Search scenario 1 begins with an ‘HIV-1, Human Protein Interaction Database’ search. To view interactions between MAPK1 and Gag or its cleavage products, users may select ‘gag’ in the horizontal selection bar on the top right panel of the database home page (http://www.ncbi.nlm.nih.gov/RefSeq/HIVInteractions/), which makes a direct link to the illustration as shown in Figure 1. Using the scroll down mouse menu, MAPK1 can be identified since interacting proteins reported in each interaction session (e.g. associates with and binds in Figure 1B) are alphabetic. As a searching result, MAPK1 is involved in the process of matrix and p6 phosphorylation (Figure 1C). Users may click on links to Entrez Gene (the green ‘G’ icon; Figure 1D) to view the MAPK1 full report.

Search scenario 2 begins with a text-based search in Entrez Gene. Entrez Gene (http://www.ncbi.nlm.nih.gov/entrez/query.fcgi?db=gene) is NCBI's database for gene-specific information. Users may begin with the following query: mitogen-activated protein kinase 1[title] AND Homo sapiens [organism]. The entries (e.g. MAPK1 and MAPK1IP1L) identified with the query are displayed on the Entrez Gene results page. Adding ‘AND hiv1interactions[prop]’ to the query restricts the results to only those entries that have HIV-1 interaction data, and in this example returns a single match to the MAPK1 gene report shown in Figure 2. The protein–protein interactions associated with MAPK1 are listed on the Entrez Gene report page in the ‘HIV-1 protein interactions’ section (Figure 2); a link to this section is included in the right column ‘Table of Contents’ provided on the full report display (Figure 2A). Individual HIV-1 proteins (e.g. Envelope surface glycoprotein gp120) that interact with MAPK1 are listed (Figure 2B) along with brief descriptions of the interactions (Figure 2C) and links to the supporting literature in PubMed (Figure 2D).

Figure 2.
Partial Entrez Gene report page for MAPK1. (A) The report page includes a link to the ‘HIV-1 protein interactions’ section in the Table of Contents. (B) The ‘HIV-1 protein interactions’ section shows the interaction of ...

By integrating the HIV-1 interaction data into the Entrez Gene database, researchers benefit from the additional computation NCBI provides. For example, from the ‘HIV-1, Human Protein Interaction Database’ home page, there are automatic queries provided to PubMed and the NCBI sequence databases for recent records of interest. Via Entrez Gene, information can be easily obtained about genomic context, pathway membership and protein domain structure. The representative Entrez Gene search strategies summarized in the following table demonstrate the strength of the data integration and provide examples of how specific subsets of data can be retrieved:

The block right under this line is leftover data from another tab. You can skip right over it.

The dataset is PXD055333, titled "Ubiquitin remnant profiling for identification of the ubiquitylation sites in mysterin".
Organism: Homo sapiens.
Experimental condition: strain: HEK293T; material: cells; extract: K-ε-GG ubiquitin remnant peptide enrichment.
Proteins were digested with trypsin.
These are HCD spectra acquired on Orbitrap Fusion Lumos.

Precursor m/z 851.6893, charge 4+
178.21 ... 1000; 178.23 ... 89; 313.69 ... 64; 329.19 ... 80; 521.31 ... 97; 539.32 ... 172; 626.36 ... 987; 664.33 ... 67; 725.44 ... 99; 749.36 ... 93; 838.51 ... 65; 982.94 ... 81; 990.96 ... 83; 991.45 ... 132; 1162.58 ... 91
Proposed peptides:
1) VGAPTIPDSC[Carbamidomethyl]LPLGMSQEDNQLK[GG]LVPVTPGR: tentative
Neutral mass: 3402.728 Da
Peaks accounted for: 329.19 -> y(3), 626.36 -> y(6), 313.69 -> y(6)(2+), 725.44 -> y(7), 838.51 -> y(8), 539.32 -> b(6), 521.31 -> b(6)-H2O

Query to Enter in Entrez GeneExplanation
hiv1interactions[prop] AND human[organism] AND 5[chr] AND 1000000:12000000[Base Position]Genes for which products interact with HIV-1 proteins, based on chromosome location. The value before [chr] gives the chromosome, and the range separated by : gives the location in base pairs on that chromosome.
hiv1interactions[prop] AND human[organism] AND cytoplasm*[go]Genes for which products interact with HIV-1 proteins, and are coded by the GO Consortium with at least one term starting with ‘cytoplasm’.
hiv1interactions[prop] AND human[organism] AND immunoglobulin[Domain Name]Genes for which products interact with HIV-1 proteins, and are calculated by NCBI's Conserved Domain Database group as having an immunoglobulin domain.
hiv1interactions[prop] AND human[organism] AND (kegg OR reactome)Genes for which products interact with HIV-1 proteins and for which pathways data are available from the KEGG or Reactome groups.

Data visualization can be accomplished in multiple ways utilizing the information stored in this database. Figure 3 shows an example of data visualization using biological process Gene Ontology (GO) terms (10, http://www.geneontology.org) and individual HIV-1 proteins. This bar chart also demonstrates that a large portion of interactions catalogued in the database are associated with the HIV envelope surface (gp120) and Tat proteins. The human cellular proteins interacting with HIV span a wide variety of functional categories, (e.g. signal transduction, protein metabolism, development, etc.) with an overrepresentation of interactions between Tat and cellular proteins involved in transcription. In addition, envelope and Tat proteins also have a high number of interactions with proteins representing multiple biological processes.

Figure 3.